He was a world expert on gold, copper, nickel, asbestos, coal, diamonds, emeralds, limestone, scheelite, wolframite, columbite, tantalite, fluospar, chrome, iron-ore and manganese and had written many papers on Geology, Mining and gemstones published in the annals of many learned societies. He was best known for papers on gold and structures and copper ores in S.W.A.. He was a regular contributor to various mining magazines and allied publications.

In 1980 he had completed a novel on emerald smuggling in Rhodesia. This was based to a large extent on fact. Universal Studios in Hollywood wanted to purchase the movie rights to the book and in 1981 my parents were flown to Los Angeles for the negotiations. They were there for several days and one day one of the movie producers asked him if they wanted to spend the day at Disneyland. He was told that there would be another couple and their child joining them for the day and he had no idea who this Engelbert Humperdinck fellow was! The following year they were flow to New York and the studio purchased the rights to the book but unfortunately the movie was never made and the book was never published.

That in a nutshell is the life of my Dad. He was diagnosed with cancer of the colon three and a half years ago and had his colon removed. The cancer spread to his liver and he underwent chemotherapy every 3 weeks. He decided to travel to North America twice a year while he could and we had some really terrific trips to Washington, D.C., Baltimore, New York a couple of time, Boston, The Oregon coast, San Francisco and Nevada. Our last trip was in April to Atlanta, Georgia where we rented a car and drove through Alabama and Mississippi to New Orleans. On the way back it was a big thrill for him to stop in Panama City, Florida and also Chattanooga, Tennessee. By then he was wheelchair bound but we still managed to have a great time and got around just fine. He was real fighter right to the end and never lost his sense of humour. As his doctor said a week or so before he died – “he’s a tough old bugger”!

He is deeply missed. The loss of my Dad leaves me sad for I will miss him, but I am grateful for the wonderful memory that he leaves behind of a good, warm kindly person – a fine human being. 

Here are a couple of excerpts from my late Dad’s unpublished book

“OF MINES and MEN” by  Dr. Isaac Goldberg:

Another reason for moving to Rhodesia lay with my friendship with Ian Smith, later to become Prime Minister of that country. We first met at Rhodes University after the war, and immediately became good friends, principally because we were able to share war-time experiences and also that we enjoyed  playing rugby.  He soon became a force to be reckoned with as Chairman of the Student’s Representative Council. At that time, he asked me to stand for  election as a member of the Council, and I accepted. However, I later withdrew when we heard that my chief opponent in the elections was falsely telling  students that he had been wounded during the war (he walked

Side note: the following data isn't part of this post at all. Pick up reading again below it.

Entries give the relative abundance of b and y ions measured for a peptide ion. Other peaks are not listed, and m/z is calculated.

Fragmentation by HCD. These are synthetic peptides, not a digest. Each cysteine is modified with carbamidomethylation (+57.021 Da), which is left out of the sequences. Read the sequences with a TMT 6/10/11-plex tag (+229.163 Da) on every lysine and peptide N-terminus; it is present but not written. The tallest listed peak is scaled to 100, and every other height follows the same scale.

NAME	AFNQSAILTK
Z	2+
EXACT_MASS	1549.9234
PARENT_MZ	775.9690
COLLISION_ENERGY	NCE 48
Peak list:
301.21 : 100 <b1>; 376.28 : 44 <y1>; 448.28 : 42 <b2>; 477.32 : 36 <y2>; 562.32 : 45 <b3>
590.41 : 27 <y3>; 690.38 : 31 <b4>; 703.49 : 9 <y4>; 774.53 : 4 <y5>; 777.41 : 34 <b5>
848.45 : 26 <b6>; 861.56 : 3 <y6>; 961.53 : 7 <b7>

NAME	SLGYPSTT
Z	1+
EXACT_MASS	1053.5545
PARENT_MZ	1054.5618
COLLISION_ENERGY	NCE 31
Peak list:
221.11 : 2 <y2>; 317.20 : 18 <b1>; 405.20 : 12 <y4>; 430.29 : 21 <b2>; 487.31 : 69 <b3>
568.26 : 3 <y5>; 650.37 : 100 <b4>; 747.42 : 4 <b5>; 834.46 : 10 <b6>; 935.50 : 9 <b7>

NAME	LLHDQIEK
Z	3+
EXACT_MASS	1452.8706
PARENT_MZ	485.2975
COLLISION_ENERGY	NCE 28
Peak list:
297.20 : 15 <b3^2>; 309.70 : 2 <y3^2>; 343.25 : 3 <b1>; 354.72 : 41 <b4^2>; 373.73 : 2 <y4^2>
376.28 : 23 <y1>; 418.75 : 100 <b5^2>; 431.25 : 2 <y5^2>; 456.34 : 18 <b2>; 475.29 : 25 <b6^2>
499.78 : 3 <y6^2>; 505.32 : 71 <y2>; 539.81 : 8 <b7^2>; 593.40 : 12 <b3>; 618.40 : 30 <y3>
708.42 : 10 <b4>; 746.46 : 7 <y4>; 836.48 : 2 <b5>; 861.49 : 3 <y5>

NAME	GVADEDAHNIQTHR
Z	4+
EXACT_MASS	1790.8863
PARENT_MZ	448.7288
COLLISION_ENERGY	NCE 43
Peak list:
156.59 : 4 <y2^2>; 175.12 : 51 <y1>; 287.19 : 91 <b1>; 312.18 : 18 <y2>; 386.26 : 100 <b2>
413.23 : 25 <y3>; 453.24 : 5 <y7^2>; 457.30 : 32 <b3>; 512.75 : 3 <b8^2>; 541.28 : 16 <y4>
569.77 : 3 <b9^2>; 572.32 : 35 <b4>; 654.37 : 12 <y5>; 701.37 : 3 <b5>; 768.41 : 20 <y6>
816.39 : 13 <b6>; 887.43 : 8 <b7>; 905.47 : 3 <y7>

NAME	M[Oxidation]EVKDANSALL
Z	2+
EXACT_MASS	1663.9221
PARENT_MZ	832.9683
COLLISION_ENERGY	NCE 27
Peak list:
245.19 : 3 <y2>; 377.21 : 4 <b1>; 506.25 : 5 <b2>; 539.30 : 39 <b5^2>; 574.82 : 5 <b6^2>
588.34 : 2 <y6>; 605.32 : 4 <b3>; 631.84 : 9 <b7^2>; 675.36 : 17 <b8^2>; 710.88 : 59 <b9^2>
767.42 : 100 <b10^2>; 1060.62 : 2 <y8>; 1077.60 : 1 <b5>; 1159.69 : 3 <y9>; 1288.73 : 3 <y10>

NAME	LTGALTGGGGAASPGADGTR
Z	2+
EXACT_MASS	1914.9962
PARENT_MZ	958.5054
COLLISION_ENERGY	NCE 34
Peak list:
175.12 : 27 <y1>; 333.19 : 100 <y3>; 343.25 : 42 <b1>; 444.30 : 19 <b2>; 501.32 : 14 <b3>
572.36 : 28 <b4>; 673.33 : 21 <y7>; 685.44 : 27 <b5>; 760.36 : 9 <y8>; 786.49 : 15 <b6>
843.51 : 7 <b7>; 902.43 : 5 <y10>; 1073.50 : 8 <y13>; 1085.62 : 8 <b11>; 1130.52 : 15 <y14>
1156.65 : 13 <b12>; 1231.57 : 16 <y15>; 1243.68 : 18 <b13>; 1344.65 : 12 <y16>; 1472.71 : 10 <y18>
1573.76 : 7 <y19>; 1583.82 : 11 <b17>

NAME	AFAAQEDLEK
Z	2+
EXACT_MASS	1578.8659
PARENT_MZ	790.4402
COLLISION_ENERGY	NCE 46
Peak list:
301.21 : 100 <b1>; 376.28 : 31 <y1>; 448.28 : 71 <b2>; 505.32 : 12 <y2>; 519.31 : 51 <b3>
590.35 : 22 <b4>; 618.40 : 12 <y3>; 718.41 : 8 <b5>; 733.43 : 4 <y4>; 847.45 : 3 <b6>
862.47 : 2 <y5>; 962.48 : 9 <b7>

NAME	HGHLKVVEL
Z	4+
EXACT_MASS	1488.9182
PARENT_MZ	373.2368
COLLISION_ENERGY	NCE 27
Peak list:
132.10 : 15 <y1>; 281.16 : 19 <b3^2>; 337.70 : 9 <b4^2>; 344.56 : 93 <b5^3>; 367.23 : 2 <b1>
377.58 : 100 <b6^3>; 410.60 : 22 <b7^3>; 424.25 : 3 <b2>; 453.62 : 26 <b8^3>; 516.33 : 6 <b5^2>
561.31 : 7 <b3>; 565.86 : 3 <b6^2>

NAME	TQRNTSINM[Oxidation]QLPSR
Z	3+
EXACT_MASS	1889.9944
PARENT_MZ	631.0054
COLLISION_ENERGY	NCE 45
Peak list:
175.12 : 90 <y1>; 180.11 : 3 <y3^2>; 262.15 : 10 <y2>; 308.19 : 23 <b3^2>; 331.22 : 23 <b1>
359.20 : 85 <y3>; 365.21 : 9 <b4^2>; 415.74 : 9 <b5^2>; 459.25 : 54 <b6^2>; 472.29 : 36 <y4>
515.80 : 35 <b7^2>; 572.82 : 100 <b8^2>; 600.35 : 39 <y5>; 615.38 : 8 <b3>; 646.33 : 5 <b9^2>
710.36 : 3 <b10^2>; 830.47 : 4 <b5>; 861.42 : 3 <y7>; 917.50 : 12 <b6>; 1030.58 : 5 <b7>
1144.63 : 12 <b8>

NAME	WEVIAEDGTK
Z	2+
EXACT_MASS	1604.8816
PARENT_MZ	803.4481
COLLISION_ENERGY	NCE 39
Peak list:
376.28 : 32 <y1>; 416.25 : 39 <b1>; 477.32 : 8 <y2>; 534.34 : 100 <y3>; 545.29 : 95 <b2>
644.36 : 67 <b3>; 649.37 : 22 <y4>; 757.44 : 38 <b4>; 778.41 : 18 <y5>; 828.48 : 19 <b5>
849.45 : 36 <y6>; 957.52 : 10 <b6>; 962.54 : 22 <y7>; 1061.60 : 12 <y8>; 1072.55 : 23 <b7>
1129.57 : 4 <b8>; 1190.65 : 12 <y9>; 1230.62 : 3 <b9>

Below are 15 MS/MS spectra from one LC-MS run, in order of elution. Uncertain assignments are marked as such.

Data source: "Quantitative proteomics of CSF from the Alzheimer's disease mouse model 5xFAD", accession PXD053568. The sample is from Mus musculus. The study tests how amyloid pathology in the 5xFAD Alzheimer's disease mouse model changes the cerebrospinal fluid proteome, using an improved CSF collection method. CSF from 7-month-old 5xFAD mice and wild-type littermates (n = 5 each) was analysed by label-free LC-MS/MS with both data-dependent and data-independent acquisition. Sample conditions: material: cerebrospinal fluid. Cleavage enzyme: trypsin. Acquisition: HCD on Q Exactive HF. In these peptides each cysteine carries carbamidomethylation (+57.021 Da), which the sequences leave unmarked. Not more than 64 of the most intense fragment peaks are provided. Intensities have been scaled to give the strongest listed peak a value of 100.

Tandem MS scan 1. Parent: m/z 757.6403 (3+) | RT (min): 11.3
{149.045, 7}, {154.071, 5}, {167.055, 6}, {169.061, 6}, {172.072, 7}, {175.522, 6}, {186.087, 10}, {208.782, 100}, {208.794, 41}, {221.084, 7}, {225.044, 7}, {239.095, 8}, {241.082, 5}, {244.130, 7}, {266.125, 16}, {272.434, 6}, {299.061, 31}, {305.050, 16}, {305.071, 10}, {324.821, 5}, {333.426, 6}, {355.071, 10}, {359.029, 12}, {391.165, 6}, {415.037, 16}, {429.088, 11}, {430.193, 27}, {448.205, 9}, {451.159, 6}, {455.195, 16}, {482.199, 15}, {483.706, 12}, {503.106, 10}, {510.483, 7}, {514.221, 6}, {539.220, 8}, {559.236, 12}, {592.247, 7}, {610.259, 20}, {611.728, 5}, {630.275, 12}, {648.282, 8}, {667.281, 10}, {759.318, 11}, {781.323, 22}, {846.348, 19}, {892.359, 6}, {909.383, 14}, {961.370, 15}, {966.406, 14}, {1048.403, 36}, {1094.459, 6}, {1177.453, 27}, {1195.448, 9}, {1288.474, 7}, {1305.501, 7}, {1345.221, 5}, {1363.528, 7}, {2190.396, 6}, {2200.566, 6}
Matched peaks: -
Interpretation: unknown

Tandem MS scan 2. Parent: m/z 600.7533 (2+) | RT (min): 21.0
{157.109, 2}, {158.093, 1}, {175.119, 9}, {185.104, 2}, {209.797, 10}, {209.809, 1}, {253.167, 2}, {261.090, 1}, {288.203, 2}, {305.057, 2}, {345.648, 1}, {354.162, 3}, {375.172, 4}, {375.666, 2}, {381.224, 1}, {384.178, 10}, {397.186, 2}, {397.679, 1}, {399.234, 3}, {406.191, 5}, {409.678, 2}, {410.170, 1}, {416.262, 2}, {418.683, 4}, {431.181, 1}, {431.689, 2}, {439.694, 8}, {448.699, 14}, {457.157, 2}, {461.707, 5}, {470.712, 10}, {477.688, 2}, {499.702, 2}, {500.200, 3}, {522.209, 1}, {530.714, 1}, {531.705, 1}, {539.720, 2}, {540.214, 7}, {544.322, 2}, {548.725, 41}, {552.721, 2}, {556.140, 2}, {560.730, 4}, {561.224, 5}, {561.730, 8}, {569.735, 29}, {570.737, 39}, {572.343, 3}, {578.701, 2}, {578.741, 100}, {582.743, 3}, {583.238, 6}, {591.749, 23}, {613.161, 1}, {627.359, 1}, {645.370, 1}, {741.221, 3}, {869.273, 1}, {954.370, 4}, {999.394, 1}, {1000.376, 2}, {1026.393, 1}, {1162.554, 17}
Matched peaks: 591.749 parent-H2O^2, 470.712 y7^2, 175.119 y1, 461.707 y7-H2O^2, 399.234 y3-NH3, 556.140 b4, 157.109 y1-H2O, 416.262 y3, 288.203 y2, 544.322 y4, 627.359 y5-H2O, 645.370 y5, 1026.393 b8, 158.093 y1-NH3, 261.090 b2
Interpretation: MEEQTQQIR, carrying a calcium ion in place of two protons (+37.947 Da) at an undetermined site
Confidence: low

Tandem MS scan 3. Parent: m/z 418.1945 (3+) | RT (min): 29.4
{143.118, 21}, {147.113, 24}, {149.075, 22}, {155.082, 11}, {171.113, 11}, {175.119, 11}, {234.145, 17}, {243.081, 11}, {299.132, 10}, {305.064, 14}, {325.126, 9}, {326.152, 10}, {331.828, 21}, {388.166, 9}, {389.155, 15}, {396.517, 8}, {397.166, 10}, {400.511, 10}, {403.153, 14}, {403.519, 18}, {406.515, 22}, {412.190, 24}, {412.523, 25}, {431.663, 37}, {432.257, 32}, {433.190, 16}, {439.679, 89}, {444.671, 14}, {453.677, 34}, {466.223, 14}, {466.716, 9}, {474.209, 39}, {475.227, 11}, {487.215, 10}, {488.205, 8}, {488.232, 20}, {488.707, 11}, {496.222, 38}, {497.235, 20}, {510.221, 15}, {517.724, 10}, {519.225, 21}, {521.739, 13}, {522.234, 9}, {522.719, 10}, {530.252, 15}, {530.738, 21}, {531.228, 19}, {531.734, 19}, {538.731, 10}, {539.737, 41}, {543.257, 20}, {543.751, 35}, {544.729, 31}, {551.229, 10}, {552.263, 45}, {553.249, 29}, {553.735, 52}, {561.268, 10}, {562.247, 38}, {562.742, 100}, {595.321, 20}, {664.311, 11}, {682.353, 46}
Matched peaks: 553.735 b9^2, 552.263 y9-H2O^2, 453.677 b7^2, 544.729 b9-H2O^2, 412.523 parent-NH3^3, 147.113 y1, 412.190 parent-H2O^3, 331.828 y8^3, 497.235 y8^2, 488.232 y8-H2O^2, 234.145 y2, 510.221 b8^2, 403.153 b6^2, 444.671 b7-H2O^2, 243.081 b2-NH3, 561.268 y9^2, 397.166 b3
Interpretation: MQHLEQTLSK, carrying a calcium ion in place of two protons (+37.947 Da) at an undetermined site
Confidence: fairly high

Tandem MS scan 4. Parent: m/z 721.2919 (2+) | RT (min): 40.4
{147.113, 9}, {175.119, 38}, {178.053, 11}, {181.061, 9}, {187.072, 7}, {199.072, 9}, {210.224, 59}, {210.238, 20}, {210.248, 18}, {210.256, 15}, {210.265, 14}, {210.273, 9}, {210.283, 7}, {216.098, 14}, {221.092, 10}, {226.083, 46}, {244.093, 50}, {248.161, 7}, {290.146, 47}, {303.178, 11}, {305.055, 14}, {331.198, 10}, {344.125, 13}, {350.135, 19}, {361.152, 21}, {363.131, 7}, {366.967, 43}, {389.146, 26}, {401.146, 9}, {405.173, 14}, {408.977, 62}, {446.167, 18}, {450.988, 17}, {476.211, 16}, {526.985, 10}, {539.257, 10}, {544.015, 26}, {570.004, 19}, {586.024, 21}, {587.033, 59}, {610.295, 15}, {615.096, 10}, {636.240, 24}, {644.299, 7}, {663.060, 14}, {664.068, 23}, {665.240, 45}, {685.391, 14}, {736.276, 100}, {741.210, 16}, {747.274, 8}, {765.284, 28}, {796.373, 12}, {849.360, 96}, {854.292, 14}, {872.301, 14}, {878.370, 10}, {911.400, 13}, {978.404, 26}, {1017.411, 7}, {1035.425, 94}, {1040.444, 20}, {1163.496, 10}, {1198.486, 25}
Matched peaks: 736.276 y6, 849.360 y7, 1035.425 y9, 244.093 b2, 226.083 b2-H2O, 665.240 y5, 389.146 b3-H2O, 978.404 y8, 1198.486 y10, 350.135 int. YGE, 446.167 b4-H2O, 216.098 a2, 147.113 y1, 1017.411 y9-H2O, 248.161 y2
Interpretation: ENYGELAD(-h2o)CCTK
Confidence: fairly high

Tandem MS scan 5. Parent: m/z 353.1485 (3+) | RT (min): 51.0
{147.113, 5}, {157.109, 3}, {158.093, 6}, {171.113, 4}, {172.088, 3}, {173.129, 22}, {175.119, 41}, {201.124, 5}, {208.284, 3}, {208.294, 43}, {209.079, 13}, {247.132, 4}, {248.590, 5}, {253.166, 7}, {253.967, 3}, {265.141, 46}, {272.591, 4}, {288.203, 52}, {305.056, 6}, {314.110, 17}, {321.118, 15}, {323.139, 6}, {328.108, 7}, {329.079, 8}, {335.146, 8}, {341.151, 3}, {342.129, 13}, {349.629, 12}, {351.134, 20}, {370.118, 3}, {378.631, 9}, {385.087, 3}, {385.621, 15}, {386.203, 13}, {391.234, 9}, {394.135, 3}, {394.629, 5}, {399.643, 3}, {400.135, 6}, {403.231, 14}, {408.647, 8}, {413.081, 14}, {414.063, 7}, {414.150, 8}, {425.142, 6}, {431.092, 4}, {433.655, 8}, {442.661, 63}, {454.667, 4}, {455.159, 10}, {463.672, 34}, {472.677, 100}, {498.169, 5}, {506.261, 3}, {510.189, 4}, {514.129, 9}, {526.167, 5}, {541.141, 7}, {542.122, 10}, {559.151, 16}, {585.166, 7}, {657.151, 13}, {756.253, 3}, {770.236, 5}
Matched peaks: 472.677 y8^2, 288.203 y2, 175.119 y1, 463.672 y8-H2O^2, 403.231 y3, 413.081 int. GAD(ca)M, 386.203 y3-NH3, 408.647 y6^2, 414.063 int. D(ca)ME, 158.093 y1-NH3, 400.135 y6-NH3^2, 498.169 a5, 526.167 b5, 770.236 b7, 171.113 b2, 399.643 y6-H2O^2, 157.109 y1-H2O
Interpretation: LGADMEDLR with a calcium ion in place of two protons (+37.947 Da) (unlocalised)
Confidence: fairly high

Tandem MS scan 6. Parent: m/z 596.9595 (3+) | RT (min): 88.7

with a limp). When confronted by me, he admitted  hat he was lying, and that he had had an accident of some sort. Ian then asked me to stand unopposed, but I did not wish to cause my opponent any further embarrassment and, accordingly, stood down.  We developed a mutual trust and understanding which holds true to this day.

 Strangely, years later when he was Prime Minister, he asked me to stand as a  Member of Parliament, representing a constituency in the Bulawayo area. I again  declined, telling him that I was not a “political animal”, that is, that I  had no desire to be heckled at at political meetings!
In 1948, after the general election in South Africa, I had no knowledge of Ian Smith’s political affiliations, neither did I care. I regarded him simply as a  friend, whom I would like to meet again, in a land where no laws existed to separate its inhabitants on race and colour, and where no hatred existed based on  the colour of a man’s skin or his religion  or any other matter that did not provide for a happy life. It was also at about this time that I visited Ian Smith on his farm near Selukwe. He was genuinely overjoyed at seeing me, and Jenny and I spent a few happy hours  reminiscing about life at Rhodes University and the war-time days. He and his wife, Janet, showered us with their hospitality.
(From his son Ed  – Here are some unedited excerpts from an audio interview that I did with my Dad in August of 1992:)
I first met Ian Smith at university, Rhodes University in 1946. We both came there as ex-servicemen. I had never met him before. Never seen or heard of  him before but we became friendly. To start off with we both had similar
sort of experiences to some extent and we both liked one another.  We became very  good friends,and are still good friends to this day.  He was a  very forthright person. Assertive. Doing a B.Comm. I was doing science so the B.Comm. people had a lot of time on their hands and he took over the Student Representative Council and became head of the council, I think a Chairman or President.  I can’t remember the title and when
the next elections came up I was asked by him to stand as a candidate for the council.  At first I